Introductory Seminars for First-Year Students



Diamond, one of nature's most spectacular creations, has been blessed with a unique set of properties. In this seminar, we approach this fascinating mineral from a variety of perspectives. Throughout human history, diamonds have served as powerful symbols of perfection, wealth, power, beauty, love, and eternity. We explore their history as valuable gemstones, discuss diamond prospecting and mining, and delve into the often-tragic politics behind the international diamond trade. On a planetary time scale, the chemical and physical properties of individual diamonds provide clues that help geologists understand the nature of Earth's deep interior and the origins of our solar system. Since they are extremely tough, we are able to investigate how diamonds record information about the conditions under which they formed. Finally, we will look at diamond as an über-material. It is the hardest substance known to humankind and also possesses the highest thermal conductivity of any known material; in fact, it leaves the runners-up in the dust. These and other exceptional qualities make diamond an ideal material for many industrial and research applications. In this seminar we examine the efforts of scientists to improve upon nature, investigating cutting-edge methods for synthesizing single crystal diamond on a commercial scale, which could potentially usher in a new diamond age to follow our current age of silicon.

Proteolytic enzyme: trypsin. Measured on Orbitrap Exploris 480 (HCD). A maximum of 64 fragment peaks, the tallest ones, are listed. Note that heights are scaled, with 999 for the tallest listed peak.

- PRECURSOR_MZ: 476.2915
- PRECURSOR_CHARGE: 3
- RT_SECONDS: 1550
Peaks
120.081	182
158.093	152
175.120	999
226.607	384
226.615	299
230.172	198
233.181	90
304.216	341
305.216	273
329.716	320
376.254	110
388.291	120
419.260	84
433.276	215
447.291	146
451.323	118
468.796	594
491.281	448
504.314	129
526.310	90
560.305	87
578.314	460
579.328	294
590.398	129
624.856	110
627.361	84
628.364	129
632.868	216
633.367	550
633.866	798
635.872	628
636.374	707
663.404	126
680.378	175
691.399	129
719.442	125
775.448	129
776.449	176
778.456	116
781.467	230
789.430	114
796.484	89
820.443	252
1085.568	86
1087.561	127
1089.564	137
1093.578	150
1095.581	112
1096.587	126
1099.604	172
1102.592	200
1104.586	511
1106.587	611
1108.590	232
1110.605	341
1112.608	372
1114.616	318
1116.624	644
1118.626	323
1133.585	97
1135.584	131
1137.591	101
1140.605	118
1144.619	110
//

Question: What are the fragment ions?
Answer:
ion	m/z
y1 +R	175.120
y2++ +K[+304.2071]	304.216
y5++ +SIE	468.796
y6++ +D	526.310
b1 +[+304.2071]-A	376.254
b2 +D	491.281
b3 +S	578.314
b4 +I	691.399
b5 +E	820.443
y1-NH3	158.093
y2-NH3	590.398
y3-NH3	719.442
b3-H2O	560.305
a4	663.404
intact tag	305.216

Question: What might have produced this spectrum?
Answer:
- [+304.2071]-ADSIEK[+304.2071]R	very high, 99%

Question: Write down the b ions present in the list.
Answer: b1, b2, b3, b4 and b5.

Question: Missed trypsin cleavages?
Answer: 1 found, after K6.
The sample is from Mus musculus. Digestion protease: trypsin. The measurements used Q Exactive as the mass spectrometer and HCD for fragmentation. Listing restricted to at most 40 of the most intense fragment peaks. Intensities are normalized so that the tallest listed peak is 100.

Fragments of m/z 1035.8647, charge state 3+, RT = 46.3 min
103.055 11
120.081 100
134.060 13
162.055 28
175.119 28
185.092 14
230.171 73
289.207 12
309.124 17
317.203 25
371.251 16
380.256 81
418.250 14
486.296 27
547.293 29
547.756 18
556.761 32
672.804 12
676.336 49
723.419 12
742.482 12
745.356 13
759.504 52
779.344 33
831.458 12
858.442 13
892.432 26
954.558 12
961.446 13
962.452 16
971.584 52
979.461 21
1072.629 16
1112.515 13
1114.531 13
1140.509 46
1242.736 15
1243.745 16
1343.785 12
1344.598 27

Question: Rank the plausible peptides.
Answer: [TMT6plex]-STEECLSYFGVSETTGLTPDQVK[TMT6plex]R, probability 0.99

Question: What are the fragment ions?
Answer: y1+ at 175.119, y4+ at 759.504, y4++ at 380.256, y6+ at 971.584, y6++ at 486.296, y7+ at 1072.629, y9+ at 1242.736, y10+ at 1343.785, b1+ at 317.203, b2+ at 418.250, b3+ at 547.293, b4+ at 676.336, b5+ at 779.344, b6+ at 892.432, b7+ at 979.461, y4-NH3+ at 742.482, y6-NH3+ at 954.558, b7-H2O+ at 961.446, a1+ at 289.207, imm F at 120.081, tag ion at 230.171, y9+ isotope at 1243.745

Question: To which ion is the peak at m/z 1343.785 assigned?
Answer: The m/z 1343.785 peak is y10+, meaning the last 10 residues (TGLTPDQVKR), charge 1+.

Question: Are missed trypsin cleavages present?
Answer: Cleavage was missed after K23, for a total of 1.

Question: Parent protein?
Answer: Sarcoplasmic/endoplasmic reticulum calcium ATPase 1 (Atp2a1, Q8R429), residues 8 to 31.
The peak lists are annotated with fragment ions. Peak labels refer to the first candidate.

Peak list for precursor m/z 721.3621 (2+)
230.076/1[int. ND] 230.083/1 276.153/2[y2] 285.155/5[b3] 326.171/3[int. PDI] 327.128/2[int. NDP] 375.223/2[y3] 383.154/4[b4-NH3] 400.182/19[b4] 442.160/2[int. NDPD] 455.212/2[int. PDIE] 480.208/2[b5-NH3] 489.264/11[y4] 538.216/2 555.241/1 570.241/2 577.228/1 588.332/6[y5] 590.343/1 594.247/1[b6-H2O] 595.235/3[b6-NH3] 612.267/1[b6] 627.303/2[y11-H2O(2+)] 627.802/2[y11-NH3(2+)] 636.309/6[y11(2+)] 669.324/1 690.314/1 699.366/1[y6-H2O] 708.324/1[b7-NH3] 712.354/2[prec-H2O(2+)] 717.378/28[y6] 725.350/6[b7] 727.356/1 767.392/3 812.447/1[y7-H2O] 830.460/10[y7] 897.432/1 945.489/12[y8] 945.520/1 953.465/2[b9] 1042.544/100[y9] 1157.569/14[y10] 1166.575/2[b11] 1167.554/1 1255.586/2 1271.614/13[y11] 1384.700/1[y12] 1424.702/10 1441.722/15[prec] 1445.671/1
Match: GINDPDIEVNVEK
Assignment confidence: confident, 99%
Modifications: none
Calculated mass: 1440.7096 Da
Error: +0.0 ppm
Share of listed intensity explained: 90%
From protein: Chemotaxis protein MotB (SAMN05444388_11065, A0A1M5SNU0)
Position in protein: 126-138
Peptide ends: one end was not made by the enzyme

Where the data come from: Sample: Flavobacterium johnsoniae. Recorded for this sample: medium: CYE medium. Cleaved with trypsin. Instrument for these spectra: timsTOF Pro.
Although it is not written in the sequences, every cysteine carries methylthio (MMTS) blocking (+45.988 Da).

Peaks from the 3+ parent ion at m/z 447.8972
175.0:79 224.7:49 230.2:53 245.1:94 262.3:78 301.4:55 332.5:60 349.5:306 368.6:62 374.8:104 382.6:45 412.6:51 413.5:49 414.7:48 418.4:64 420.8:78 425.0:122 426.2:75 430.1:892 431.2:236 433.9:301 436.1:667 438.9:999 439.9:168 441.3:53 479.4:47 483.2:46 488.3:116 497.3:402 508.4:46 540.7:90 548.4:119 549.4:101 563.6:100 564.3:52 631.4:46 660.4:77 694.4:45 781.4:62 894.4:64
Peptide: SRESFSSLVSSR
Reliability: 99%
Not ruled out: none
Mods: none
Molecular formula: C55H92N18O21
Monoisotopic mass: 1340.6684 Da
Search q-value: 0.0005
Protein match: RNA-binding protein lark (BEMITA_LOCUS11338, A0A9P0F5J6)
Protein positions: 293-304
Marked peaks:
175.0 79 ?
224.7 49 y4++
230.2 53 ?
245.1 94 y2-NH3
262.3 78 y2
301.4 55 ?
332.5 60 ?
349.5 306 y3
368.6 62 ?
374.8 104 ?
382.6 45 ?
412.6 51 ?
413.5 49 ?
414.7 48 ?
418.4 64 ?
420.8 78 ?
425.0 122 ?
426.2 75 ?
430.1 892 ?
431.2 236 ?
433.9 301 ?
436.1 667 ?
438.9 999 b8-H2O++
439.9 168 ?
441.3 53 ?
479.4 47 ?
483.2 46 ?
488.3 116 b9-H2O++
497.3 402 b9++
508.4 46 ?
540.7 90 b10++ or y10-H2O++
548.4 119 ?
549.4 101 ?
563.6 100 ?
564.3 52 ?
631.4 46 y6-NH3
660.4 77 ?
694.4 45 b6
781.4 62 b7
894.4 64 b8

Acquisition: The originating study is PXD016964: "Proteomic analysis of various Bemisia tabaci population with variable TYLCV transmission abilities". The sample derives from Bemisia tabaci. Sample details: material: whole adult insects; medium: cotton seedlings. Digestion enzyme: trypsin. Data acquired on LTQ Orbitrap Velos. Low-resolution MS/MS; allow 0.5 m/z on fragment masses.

Meet the Instructor(s)

Wendy Mao

"I am an associate professor in the Department of Geological Sciences and, by courtesy, in Geophysics. My research focuses on the behavior of materials under compression. We use diamonds to squeeze samples to high pressures and study the dramatic changes that are induced. This work has application to understanding Earth and planetary interiors, and developing new materials with potential energy-related applications (e.g., hydrogen storage, photovoltaic, and battery materials). My research group website is"